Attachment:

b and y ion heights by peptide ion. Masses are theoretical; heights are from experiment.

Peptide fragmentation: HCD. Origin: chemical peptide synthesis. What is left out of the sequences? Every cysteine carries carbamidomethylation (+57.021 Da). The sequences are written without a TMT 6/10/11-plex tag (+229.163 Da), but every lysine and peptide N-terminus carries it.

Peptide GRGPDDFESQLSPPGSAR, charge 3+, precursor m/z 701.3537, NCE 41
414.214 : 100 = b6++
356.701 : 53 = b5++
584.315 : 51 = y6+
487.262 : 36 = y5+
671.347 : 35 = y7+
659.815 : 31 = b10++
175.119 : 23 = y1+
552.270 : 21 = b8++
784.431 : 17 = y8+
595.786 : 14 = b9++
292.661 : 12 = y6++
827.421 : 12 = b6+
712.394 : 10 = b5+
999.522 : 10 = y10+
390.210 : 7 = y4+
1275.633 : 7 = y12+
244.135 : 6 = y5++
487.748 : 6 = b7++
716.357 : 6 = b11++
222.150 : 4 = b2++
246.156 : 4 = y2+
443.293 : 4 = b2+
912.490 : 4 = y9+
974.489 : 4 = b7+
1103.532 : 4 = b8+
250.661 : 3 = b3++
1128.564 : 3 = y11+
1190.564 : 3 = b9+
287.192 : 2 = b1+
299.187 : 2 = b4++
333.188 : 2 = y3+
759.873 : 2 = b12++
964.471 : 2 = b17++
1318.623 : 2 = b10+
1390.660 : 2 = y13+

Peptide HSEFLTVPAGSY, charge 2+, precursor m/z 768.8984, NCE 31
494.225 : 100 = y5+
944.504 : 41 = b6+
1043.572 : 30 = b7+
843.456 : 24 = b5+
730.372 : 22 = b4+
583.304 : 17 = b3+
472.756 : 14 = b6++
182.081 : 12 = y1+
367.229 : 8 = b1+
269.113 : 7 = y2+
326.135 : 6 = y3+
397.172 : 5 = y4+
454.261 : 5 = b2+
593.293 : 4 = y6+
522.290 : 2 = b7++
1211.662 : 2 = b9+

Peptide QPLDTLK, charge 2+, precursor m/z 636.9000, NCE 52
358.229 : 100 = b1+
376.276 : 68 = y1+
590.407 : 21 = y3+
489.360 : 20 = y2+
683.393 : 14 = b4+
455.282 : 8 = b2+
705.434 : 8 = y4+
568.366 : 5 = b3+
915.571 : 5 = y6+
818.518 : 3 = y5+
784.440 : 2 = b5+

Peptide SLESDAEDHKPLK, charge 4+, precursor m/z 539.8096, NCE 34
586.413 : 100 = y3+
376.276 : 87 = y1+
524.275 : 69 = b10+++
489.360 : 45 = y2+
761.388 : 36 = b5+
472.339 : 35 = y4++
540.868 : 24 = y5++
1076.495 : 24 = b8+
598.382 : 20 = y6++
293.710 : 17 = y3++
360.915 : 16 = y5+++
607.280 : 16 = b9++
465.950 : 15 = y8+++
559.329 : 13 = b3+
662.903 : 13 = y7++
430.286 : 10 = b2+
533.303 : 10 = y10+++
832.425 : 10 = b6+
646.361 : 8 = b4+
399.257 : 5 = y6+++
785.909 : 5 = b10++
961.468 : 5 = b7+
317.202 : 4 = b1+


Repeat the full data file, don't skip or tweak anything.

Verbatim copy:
b and y ion heights by peptide ion. Masses are theoretical; heights are from experiment.

Peptide fragmentation: HCD. Origin: chemical peptide synthesis. What is left out of the sequences? Every cysteine carries carbamidomethylation (+57.021 Da). The sequences are written without a TMT 6/10/11-plex tag (+229.163 Da), but every lysine and peptide N-terminus carries it.

Peptide GRGPDDFESQLSPPGSAR, charge 3+, precursor m/z 701.3537, NCE 41
414.214 : 100 = b6++
356.701 : 53 = b5++
584.315 : 51 = y6+
487.262 : 36 = y5+
671.347 : 35 = y7+
659.815 : 31 = b10++
175.119 : 23 = y1+
552.270 : 21 = b8++
784.431 : 17 = y8+
595.786 : 14 = b9++
292.661 : 12 = y6++
827.421 : 12 = b6+
712.394 : 10 = b5+
999.522 : 10 = y10+
390.210 : 7 = y4+
1275.633 : 7 = y12+
244.135 : 6 = y5++
487.748 : 6 = b7++
716.357 : 6 = b11++
222.150 : 4 = b2++
246.156 : 4 = y2+
443.293 : 4 = b2+
912.490 : 4 = y9+
974.489 : 4 = b7+
1103.532 : 4 = b8+
250.661 : 3 = b3++
1128.564 : 3 = y11+
1190.564 : 3 = b9+
287.192 : 2 = b1+
299.187 : 2 = b4++
333.188 : 2 = y3+
759.873 : 2 = b12++
964.471 : 2 = b17++
1318.623 : 2 = b10+
1390.660 : 2 = y13+

Peptide HSEFLTVPAGSY, charge 2+, precursor m/z 768.8984, NCE 31
494.225 : 100 = y5+
944.504 : 41 = b6+
1043.572 : 30 = b7+
843.456 : 24 = b5+
730.372 : 22 = b4+
583.304 : 17 = b3+
472.756 : 14 = b6++
182.081 : 12 = y1+
367.229 : 8 = b1+
269.113 : 7 = y2+
326.135 : 6 = y3+
397.172 : 5 = y4+
454.261 : 5 = b2+
593.293 : 4 = y6+
522.290 : 2 = b7++
1211.662 : 2 = b9+

Peptide QPLDTLK, charge 2+, precursor m/z 636.9000, NCE 52
358.229 : 100 = b1+
376.276 : 68 = y1+
590.407 : 21 = y3+
489.360 : 20 = y2+
683.393 : 14 = b4+
455.282 : 8 = b2+
705.434 : 8 = y4+
568.366 : 5 = b3+
915.571 : 5 = y6+
818.518 : 3 = y5+
784.440 : 2 = b5+

Peptide SLESDAEDHKPLK, charge 4+, precursor m/z 539.8096, NCE 34
586.413 : 100 = y3+
376.276 : 87 = y1+
524.275 : 69 = b10+++
489.360 : 45 = y2+
761.388 : 36 = b5+
472.339 : 35 = y4++
540.868 : 24 = y5++
1076.495 : 24 = b8+
598.382 : 20 = y6++
293.710 : 17 = y3++
360.915 : 16 = y5+++
607.280 : 16 = b9++
465.950 : 15 = y8+++
559.329 : 13 = b3+
662.903 : 13 = y7++
430.286 : 10 = b2+
533.303 : 10 = y10+++
832.425 : 10 = b6+
646.361 : 8 = b4+
399.257 : 5 = y6+++
785.909 : 5 = b10++
961.468 : 5 = b7+
317.202 : 4 = b1+